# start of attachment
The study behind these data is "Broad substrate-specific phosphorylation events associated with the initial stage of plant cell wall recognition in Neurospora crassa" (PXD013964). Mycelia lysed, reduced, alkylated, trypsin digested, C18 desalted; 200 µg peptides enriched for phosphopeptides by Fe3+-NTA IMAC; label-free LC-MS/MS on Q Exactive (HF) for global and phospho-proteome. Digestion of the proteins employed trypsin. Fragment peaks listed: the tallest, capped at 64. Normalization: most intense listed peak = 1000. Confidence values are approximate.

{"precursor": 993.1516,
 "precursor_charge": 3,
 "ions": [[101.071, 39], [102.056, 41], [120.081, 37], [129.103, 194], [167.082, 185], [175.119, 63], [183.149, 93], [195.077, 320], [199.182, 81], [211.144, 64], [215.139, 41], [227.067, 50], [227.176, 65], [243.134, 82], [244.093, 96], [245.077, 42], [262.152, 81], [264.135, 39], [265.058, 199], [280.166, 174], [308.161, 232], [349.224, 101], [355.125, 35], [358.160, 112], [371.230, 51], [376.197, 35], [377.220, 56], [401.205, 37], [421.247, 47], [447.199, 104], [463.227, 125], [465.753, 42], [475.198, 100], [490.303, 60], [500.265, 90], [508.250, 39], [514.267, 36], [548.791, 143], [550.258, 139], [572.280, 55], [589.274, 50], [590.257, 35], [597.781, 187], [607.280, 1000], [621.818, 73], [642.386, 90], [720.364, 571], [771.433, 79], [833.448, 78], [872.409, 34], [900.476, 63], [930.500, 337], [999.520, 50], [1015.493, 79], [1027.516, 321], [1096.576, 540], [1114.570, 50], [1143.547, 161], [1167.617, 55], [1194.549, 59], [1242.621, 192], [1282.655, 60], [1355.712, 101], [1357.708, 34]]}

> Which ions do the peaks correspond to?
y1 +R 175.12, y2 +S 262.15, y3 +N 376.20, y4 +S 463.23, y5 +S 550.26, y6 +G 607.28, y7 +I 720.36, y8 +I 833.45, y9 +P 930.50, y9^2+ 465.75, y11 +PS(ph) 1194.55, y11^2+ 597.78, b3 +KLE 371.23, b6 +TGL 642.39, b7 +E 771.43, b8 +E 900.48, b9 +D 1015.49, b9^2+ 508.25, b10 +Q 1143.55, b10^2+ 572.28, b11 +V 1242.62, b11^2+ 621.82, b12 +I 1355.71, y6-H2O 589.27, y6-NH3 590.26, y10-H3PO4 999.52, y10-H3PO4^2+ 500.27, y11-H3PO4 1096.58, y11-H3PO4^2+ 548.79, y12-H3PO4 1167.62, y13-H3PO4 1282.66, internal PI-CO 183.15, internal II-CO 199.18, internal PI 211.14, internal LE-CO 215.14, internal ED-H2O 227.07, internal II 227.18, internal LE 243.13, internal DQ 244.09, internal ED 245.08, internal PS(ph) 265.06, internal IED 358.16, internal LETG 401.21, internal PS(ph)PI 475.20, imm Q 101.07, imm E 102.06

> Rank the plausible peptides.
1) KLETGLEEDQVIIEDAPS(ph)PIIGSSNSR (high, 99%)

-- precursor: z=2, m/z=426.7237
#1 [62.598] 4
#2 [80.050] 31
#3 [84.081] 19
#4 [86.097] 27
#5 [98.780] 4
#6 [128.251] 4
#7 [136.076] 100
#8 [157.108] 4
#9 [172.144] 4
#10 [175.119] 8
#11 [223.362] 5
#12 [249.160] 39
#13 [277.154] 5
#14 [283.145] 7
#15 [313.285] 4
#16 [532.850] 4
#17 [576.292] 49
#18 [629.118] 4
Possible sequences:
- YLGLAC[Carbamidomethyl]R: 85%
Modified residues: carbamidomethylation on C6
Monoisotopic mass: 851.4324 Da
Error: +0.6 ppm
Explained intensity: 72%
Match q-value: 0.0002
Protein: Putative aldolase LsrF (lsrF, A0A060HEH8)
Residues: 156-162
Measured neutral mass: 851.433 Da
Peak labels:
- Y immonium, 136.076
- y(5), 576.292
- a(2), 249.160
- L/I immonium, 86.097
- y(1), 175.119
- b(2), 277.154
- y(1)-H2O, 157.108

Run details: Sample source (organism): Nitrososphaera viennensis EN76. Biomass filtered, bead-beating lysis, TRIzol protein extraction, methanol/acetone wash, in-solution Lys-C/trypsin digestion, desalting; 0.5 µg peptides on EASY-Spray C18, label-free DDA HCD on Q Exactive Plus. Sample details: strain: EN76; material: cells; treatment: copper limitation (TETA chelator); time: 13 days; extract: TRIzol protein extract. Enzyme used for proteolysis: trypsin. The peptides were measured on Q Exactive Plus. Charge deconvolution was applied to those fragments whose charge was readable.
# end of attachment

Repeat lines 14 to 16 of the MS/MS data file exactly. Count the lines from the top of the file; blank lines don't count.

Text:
#5 [98.780] 4
#6 [128.251] 4
#7 [136.076] 100